So we want to make sure we don’t lay our own “trip” on them. Recognize that all individuals are different. Some may want to compete publicly, some may not — perfect. Some may want to train only in gi BJJ, some may want to do only MMA — perfect. Some may prefer stand-up, love boxing, others may prefer clinch, love wrestling — perfect.

One of the beautiful things about having a complete curriculum is that it allows all our members to pursue the area he or she feels most passionate about.

Should one of them say they want to compete in MMA, but to date they have only done stand-up or only done BJJ, then obviously we will advise them to balance their own game. But there is absolutely no reason or excuse for attempting to push an individual into one box or another. And one of the nicer things about having that larger community is that there will always be individuals within that gGym which will excel in one of the games more the others, and they will be able to help those seeking more detail in that area.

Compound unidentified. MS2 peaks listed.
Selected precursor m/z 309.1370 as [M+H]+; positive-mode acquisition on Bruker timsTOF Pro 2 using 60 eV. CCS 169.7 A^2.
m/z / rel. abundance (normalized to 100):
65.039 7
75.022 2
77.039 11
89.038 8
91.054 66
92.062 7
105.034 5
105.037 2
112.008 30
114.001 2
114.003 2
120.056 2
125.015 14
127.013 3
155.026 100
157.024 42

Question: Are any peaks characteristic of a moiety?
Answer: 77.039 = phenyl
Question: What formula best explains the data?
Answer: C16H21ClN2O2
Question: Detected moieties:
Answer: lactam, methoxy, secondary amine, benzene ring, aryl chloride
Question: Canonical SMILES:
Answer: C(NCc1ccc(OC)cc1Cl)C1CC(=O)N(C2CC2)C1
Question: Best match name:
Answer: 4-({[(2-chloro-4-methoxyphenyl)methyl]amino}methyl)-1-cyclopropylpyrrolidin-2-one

It’s all good.

Now let’s talk about the bottom right of this triangle, Personality.

As we have discussed before, we want each of our athletes to express themselves in their own unique way. Again, this gets us back to the distinction between delivery systems and style. If I go to a BJJ Gym and all the athletes roll the same way, then I know the coach is teaching their own “style”, and this is not good for the athletes.

If a coach limits their own teaching to the core fundamentals, as we have discussed above, then each athlete will begin to develop their own unique way of moving, of passing the guard, of playing top, etc. And that is exactly as it should be. No two athletes should move the same way.

The core skills and principles remain the same “delivery system” but the application and timing behind those moves will vary from person to person. So as a coach our job is to create a healthy, fun and happy environment where each athlete can discover that personal “style” for themselves.